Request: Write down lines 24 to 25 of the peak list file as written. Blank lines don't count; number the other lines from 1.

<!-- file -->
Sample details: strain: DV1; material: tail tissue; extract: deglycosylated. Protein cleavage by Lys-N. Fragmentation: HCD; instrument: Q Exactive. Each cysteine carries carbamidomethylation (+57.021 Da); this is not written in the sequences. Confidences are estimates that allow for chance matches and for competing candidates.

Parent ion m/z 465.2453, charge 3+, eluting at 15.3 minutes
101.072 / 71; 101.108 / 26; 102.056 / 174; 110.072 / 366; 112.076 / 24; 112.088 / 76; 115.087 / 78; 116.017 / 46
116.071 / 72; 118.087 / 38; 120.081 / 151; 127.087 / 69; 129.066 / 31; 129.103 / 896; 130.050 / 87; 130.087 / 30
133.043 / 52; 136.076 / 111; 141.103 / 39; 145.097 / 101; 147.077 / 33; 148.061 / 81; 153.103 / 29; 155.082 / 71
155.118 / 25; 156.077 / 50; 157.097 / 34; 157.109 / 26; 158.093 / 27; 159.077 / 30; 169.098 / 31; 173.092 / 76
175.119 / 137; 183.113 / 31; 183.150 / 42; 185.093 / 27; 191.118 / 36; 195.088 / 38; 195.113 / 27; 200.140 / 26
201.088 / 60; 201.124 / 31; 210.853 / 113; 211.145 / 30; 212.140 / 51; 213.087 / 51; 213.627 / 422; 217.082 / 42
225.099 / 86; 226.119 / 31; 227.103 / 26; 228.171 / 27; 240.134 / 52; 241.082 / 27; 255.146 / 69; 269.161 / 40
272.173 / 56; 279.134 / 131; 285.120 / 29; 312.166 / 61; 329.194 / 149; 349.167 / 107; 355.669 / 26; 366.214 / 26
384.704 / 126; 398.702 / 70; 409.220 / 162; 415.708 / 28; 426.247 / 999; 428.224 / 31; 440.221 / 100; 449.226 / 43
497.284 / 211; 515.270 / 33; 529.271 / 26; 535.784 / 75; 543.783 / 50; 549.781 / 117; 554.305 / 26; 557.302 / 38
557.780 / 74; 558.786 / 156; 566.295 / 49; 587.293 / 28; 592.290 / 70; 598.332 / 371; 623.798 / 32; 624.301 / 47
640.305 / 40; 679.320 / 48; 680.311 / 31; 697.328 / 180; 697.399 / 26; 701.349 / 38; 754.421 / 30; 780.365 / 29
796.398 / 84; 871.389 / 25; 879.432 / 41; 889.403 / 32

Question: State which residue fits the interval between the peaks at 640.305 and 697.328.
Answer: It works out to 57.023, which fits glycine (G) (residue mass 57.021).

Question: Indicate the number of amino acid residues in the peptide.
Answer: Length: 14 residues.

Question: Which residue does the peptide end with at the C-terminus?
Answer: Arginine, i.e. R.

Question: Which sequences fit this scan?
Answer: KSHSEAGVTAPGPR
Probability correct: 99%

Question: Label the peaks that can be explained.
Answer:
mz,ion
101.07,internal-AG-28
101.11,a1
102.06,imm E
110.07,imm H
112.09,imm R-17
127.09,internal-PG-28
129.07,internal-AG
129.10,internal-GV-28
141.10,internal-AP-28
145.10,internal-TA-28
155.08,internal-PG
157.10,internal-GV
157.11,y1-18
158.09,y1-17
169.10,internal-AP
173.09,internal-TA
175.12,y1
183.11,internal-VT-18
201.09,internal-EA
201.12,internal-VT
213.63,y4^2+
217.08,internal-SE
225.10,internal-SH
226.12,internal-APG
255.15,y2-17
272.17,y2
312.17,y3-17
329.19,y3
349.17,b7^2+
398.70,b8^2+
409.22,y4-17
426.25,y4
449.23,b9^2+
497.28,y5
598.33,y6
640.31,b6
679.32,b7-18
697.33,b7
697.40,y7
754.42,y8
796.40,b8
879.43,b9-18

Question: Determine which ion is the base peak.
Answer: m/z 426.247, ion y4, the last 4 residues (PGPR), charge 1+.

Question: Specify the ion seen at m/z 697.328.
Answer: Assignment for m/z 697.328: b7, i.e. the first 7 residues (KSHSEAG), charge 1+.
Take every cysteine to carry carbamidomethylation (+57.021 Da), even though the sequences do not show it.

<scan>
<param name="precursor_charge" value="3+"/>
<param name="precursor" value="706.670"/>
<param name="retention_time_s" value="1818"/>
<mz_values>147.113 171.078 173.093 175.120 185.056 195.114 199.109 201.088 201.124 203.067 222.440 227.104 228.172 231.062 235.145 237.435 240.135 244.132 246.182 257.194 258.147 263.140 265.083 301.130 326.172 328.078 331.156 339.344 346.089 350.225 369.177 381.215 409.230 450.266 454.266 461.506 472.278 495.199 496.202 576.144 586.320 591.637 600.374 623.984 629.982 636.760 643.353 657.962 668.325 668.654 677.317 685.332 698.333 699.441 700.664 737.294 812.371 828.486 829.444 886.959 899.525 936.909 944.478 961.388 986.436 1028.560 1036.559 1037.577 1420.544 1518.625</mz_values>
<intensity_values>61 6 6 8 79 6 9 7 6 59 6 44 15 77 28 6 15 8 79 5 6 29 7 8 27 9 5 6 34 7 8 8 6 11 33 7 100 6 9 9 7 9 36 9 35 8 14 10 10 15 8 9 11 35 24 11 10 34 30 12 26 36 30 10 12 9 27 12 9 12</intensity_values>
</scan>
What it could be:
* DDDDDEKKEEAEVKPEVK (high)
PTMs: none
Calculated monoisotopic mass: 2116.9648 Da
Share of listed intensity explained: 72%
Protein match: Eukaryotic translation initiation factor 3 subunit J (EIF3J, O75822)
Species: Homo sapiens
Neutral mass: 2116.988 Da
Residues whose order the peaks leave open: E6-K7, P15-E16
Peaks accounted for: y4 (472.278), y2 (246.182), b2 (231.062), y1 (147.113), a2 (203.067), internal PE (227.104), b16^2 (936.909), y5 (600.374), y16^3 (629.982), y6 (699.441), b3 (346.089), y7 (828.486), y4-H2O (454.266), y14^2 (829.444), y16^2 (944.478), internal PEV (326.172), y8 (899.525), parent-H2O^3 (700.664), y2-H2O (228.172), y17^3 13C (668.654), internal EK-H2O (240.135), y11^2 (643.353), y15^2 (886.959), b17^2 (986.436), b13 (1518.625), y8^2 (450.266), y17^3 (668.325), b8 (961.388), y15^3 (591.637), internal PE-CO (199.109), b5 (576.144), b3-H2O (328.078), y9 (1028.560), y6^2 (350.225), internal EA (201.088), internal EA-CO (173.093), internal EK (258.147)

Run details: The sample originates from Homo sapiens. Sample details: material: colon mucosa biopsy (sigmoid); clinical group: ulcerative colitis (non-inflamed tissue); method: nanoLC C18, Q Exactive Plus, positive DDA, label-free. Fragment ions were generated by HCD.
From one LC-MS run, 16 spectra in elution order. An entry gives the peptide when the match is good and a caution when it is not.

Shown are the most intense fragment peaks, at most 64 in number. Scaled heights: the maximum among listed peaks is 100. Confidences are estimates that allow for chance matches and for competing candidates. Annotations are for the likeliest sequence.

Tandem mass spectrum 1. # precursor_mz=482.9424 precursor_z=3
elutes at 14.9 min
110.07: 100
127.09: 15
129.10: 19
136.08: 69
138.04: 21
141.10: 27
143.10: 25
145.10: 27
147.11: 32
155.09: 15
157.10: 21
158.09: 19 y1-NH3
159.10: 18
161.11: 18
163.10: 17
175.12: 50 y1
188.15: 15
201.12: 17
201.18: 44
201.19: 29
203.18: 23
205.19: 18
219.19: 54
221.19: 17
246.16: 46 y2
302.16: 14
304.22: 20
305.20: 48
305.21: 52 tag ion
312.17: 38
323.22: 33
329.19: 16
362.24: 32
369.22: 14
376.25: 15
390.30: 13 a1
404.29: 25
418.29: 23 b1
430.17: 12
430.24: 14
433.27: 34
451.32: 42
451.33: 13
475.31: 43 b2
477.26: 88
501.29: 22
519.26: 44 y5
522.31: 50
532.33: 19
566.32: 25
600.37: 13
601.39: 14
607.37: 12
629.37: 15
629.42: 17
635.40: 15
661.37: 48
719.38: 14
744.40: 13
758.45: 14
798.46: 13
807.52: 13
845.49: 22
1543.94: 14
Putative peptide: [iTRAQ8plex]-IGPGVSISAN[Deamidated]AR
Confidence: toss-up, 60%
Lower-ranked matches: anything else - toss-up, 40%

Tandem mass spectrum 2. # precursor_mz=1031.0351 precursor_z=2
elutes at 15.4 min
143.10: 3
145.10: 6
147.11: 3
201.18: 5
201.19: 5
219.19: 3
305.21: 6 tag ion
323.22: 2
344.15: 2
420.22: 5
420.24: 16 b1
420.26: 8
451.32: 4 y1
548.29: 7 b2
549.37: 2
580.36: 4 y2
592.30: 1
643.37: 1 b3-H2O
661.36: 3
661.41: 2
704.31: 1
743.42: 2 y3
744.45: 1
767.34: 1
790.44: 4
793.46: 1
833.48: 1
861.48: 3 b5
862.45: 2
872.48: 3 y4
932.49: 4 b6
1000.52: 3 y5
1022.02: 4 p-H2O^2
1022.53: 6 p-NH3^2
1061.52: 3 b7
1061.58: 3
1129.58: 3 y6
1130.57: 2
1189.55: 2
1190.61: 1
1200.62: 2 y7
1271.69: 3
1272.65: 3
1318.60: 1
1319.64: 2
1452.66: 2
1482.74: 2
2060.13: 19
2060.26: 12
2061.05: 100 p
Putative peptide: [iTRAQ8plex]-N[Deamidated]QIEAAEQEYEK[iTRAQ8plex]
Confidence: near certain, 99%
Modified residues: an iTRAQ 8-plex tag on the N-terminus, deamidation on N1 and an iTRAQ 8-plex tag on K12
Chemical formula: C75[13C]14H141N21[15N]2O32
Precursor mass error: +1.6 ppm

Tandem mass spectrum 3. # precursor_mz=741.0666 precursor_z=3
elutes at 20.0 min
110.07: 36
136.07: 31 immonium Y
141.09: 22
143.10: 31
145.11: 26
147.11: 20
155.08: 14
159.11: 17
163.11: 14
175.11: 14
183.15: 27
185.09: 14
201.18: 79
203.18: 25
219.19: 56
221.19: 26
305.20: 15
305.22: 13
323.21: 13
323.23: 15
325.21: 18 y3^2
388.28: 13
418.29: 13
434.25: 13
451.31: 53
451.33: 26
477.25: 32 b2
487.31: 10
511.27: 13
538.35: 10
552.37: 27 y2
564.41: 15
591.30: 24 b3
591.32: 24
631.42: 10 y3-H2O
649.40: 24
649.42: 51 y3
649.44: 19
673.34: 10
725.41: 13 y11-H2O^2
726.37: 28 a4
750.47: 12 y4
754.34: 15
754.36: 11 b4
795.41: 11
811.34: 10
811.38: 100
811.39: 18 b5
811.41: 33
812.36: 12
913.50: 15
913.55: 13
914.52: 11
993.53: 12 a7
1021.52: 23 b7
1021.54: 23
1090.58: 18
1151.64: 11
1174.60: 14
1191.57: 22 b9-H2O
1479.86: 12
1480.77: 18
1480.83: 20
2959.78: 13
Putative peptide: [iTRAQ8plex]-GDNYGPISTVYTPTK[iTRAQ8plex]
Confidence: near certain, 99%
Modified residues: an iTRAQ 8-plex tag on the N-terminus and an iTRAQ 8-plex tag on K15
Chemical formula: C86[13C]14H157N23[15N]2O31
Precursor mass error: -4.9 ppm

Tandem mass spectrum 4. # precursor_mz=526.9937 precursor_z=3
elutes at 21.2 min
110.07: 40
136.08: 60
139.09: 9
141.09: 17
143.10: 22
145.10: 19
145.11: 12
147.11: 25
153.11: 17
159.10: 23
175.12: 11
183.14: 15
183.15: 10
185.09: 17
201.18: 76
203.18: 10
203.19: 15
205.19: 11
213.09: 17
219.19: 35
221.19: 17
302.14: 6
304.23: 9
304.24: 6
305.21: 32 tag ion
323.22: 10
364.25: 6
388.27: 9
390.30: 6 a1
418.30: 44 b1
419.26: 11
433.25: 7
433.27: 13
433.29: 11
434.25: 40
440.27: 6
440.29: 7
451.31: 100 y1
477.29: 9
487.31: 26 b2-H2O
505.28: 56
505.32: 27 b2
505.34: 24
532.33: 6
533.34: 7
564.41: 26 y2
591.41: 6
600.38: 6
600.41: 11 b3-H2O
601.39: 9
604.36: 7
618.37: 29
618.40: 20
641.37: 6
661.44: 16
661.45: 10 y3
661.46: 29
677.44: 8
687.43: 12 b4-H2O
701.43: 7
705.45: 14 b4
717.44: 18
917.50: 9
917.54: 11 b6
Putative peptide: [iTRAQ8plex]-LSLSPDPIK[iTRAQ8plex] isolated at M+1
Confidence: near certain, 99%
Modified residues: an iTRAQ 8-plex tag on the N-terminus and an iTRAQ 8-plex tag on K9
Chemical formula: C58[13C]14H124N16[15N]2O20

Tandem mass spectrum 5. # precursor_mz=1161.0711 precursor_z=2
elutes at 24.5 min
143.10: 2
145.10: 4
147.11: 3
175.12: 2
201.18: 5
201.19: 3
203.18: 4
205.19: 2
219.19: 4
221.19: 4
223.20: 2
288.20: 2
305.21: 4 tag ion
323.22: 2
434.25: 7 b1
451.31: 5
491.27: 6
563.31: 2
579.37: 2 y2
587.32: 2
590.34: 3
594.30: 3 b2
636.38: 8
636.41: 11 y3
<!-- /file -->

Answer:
Probability correct: 99%

Question: Label the peaks that can be explained.